Neighborhood Intel

Make like Ray and join your community board (but don't expect to be put in charge)

By Virginia K. Smith | March 16, 2015 - 1:45PM

Per usual, Ray is the only Girls character worth taking cues from (or even paying attention to at all, really, except maybe Hannah's dad, Tad), and last night he achieved a major victory: landing a spot as chair of his local Community Board. Of course, that's not actually possible for a person who's only been to one previous board meeting, but still, we're happy for him, despite the puzzling Marnie fixation. (Note to Ray: Shosh is way more interesting than Marnie.)

If you're itching to follow in Ray's footsteps and chair your local board (find out which one represents your 'hood here), first you've got to start attending meetings as a civilian, as Curbed points out, then work your way up to "public member"—an appointed position that won't give you any voting power. After that, you'll have to wait until the board positions come up for renewal every other year, and angle to get nominated by one of your local city council members (ultimately, these positions are appointed by borough presidents).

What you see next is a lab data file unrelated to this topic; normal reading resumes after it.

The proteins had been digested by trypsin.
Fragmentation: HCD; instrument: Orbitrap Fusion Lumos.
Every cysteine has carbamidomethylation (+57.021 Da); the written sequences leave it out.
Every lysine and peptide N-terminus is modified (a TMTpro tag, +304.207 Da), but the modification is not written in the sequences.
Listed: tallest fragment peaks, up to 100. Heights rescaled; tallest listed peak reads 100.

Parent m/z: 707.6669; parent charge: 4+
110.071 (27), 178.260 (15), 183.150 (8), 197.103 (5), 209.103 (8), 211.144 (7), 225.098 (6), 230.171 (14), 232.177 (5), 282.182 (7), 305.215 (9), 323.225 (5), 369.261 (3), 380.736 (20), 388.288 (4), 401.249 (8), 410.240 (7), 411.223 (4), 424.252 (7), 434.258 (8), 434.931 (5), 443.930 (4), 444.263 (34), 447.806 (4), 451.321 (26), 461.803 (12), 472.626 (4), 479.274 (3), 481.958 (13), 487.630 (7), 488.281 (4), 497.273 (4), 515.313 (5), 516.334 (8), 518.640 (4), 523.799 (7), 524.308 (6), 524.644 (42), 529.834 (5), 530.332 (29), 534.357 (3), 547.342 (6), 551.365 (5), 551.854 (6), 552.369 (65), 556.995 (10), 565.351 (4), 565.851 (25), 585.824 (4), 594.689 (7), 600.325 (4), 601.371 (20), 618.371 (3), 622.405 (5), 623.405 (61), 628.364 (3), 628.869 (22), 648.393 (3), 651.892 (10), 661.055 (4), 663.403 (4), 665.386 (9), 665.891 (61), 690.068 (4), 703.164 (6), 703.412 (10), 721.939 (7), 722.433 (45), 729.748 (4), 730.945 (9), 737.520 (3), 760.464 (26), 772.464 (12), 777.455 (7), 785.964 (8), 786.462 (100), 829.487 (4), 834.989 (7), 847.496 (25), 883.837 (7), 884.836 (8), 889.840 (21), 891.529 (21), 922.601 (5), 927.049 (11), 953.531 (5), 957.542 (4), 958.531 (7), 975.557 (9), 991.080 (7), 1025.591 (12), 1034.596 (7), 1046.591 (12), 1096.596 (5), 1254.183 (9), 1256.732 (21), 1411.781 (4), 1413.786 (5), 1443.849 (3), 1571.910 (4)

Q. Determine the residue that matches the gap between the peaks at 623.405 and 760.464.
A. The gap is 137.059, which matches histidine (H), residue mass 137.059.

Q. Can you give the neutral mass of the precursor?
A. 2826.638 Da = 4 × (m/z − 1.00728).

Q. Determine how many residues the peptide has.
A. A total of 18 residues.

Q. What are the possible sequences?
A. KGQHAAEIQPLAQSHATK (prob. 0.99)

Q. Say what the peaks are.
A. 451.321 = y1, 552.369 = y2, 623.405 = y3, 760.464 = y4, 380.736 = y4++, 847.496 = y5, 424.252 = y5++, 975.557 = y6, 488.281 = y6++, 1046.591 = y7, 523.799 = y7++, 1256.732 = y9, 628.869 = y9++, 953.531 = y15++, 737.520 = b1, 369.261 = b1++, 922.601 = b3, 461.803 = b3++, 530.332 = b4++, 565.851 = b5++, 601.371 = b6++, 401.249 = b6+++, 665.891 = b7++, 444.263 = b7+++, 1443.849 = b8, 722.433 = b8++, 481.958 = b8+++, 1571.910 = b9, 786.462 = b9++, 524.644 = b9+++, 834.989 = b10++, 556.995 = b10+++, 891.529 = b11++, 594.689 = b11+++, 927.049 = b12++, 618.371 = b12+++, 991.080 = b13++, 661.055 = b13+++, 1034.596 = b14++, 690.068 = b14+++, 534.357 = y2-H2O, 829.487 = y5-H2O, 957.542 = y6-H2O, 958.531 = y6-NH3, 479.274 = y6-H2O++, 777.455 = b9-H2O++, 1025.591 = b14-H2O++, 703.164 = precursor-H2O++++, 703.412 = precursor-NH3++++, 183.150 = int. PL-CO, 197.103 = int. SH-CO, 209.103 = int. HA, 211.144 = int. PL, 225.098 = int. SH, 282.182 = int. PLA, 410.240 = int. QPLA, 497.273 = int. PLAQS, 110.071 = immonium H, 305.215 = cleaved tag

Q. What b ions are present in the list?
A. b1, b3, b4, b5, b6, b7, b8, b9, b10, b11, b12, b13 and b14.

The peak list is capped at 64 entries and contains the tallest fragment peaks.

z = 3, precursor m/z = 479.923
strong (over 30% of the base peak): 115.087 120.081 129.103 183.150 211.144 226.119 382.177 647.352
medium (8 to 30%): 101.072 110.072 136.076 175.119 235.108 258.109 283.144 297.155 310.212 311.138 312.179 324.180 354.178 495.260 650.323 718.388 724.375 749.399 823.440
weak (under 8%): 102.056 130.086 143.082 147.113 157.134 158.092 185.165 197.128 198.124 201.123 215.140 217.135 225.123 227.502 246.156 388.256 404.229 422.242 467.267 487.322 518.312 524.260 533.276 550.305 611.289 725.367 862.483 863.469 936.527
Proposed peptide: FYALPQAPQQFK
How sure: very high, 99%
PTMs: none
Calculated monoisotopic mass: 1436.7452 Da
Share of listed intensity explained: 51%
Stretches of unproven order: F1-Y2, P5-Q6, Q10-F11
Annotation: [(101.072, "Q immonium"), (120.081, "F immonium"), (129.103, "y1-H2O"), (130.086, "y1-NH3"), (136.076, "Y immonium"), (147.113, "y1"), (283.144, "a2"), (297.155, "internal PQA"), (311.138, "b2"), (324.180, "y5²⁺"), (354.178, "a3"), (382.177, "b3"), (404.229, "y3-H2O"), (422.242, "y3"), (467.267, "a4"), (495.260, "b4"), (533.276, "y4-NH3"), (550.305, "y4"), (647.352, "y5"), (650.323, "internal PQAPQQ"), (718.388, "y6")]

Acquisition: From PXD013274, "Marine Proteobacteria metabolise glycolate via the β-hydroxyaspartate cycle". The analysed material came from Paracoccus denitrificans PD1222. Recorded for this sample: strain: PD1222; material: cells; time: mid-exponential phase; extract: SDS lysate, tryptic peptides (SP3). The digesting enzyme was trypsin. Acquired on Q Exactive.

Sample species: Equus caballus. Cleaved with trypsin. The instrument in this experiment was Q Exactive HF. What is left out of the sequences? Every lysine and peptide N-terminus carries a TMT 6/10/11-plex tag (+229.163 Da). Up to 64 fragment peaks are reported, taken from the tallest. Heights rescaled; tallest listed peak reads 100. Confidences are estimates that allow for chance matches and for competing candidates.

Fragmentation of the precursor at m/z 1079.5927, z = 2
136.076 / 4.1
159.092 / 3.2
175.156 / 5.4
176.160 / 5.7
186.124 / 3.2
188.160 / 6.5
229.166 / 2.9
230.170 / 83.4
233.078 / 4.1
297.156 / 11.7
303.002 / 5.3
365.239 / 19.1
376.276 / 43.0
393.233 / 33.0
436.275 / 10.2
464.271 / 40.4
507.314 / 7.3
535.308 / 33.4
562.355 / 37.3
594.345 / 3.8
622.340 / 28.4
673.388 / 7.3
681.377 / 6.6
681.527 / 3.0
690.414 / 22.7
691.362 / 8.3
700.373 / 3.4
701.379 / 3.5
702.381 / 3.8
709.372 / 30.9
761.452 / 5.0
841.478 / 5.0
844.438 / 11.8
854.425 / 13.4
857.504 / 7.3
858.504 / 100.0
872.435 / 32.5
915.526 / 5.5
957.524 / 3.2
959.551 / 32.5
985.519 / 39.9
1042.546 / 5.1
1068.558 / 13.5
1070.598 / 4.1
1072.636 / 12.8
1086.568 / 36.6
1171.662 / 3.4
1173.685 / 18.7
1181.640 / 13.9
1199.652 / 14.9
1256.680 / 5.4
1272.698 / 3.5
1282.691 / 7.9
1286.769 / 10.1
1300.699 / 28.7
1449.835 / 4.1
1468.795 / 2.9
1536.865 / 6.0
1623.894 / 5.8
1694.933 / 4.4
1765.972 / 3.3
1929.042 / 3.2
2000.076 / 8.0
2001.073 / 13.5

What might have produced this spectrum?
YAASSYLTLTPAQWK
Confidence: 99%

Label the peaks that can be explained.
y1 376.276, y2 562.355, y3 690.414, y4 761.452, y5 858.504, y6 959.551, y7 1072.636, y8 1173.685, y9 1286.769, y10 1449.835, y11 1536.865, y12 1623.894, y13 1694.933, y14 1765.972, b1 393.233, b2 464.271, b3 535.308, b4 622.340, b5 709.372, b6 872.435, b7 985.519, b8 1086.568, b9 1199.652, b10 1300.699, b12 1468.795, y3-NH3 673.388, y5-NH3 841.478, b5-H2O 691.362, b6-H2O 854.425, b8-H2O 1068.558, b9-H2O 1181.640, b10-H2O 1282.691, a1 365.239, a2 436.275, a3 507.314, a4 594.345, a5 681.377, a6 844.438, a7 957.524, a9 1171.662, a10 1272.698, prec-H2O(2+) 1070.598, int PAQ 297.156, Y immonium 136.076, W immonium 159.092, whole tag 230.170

So no, an impassioned speech probably won't end with you heading up your local board, but you can still get involved. While CBs are most often in the news for attempted bans on local bars (as we've written previously, they only have the power to make "recommendations" on this front), they do often play an important role in conversations about local development and zoning, and largely exist to address resident concerns about issues like street clean-up and, yes, traffic issues, then present them to higher-up local authorities. 

It may not seem like there's a ton of opportunity for eager, idealistic newcomers, but as Bedford + Bowery points out, recent legislation has allowed neighborhood residents as young as 16 to join their local boards. Some boards have even been mulling the idea of term limits so the same residents can't occupy a spot on the local board for decades on end. If you want to get in on the ground level—and want to have at least the same amount of input in your neighborhood as the local teen population—now's the time to get started.


Find peace and quiet, even if you live above a bar

Who really runs your neighborhood nightlife? Why community boards can't ban bars

9 NYC maps to consult before your next move

The 24 best NYC neighborhood blogs: 2015 edition

Brick Underground articles occasionally include the expertise of, or information about, advertising partners when relevant to the story. We will never promote an advertiser's product without making the relationship clear to our readers.